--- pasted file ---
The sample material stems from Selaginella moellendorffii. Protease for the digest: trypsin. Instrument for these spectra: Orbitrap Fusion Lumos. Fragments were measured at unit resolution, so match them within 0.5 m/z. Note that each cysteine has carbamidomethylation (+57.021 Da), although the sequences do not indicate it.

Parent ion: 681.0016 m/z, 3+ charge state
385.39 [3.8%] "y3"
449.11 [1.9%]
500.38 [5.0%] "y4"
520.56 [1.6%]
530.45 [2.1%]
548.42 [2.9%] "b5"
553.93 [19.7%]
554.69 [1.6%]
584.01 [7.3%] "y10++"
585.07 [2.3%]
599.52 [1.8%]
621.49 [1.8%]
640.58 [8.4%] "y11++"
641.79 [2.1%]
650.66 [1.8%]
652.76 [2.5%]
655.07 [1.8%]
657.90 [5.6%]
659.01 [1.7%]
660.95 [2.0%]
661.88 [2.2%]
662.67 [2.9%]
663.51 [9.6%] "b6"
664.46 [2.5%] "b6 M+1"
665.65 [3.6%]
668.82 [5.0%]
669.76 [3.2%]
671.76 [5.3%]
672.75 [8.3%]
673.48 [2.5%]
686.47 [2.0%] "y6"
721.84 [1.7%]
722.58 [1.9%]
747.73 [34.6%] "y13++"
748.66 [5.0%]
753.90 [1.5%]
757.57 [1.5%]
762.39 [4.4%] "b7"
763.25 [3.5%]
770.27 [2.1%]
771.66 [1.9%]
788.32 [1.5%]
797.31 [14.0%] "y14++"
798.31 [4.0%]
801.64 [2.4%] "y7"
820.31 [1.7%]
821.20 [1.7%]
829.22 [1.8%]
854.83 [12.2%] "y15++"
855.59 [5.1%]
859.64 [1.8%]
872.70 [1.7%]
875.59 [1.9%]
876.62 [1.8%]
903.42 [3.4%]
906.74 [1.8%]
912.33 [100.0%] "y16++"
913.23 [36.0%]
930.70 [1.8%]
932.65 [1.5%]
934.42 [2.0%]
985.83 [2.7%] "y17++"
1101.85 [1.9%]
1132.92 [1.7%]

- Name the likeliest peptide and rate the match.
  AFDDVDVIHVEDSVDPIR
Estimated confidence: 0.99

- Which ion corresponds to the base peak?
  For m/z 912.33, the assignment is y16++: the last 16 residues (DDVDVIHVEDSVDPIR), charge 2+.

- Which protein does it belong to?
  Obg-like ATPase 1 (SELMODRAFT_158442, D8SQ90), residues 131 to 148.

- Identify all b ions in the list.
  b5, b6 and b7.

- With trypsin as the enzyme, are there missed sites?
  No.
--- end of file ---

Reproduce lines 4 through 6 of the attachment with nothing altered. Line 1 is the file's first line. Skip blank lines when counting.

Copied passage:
449.11 [1.9%]
500.38 [5.0%] "y4"
520.56 [1.6%]